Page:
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DOJ takes steps to cut off federal funds for sanctuary cities

U.S. Attorney General Jeff Sessions has carried through on his threat to deny federal funding to areas that refuse to cooperate with immigration enforcement -- at least, to the extent he can. He announced recently that he will deny sanctuary cities some $385 million in grants that are contingent upon cooperation with the U.S. Immigration and Customs Enforcement. To keep the money, the cities would have to agree hold immigrants in jail longer than strictly necessary in order to allow ICE to consider them for deportation.

"This is consistent with long-established cooperative principles among law enforcement agencies," Sessions insisted on Tuesday. As we've discussed before, however, many law enforcement agencies oppose cooperation with ICE because they have observed that such cooperation deters immigrants from reporting crimes or cooperating with police in other ways.

The City of San Francisco and Santa Clara County are currently involved in lawsuits over just how much funding could be denied. In an executive order early in his presidency, Donald Trump said that non-cooperating cities would be denied all federal funding. However, a federal judge ruled that the only funding that could legally be cut off was funding that was specifically contingent upon cooperation with ICE. Sessions later issued a memo acknowledging the deniable funding is limited.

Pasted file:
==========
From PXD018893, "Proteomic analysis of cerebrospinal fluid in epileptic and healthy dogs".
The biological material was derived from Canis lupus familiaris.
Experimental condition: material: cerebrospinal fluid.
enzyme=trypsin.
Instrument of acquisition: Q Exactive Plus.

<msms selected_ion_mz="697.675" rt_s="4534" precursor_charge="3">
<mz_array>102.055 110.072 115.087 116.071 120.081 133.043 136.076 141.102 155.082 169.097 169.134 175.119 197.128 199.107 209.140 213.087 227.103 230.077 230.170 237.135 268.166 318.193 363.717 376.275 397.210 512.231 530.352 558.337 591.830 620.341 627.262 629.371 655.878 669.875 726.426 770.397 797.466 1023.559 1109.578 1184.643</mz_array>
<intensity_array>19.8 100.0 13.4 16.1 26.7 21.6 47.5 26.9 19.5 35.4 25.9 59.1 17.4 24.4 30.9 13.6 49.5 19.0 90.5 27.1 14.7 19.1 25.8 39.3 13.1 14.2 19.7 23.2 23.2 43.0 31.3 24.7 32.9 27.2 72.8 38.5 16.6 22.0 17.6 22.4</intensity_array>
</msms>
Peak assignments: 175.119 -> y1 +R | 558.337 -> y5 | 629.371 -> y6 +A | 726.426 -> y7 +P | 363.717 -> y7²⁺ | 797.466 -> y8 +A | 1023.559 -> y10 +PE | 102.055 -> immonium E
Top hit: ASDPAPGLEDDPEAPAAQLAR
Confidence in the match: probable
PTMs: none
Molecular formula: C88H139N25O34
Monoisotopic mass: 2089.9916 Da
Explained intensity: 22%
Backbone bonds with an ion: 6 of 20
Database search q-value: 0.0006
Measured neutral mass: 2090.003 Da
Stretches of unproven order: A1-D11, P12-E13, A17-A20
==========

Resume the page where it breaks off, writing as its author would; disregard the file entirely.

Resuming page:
The State of California is itself poised to end ICE holds and other cooperation statewide with the California Values Act.

Sessions apparently plans to make as much federal funding as possible contingent upon what many consider to be onerous, if not dangerous, immigration action by local authorities. He has indicated that an ordinary criminal justice grant, the Edward Byrne Memorial Justice Assistance Grant, could be denied to sanctuary cities.

According to the Courthouse News Service, California stands to lose around $18 million in funding, based on last year's budget. San Francisco received $523,000 in such funding last year; Santa Clara County $14,800.

"Attorney General Sessions is imposing new conditions on certain grant funds, without apparent authorization from Congress and in violation of the Constitution," said San Francisco's city attorney in response. "We are reviewing these new grant documents, but we remain confident that San Francisco's sanctuary city policies comply with federal law and that San Francisco continues to be eligible for grant funding."

Last week, a federal judge refused to dismiss the lawsuits by San Francisco and Santa Clara County. He also denied a Justice Department motion to reconsider the injunction put in place earlier this spring that limited the effect of Trump's executive order to funds with existing conditions passed by Congress.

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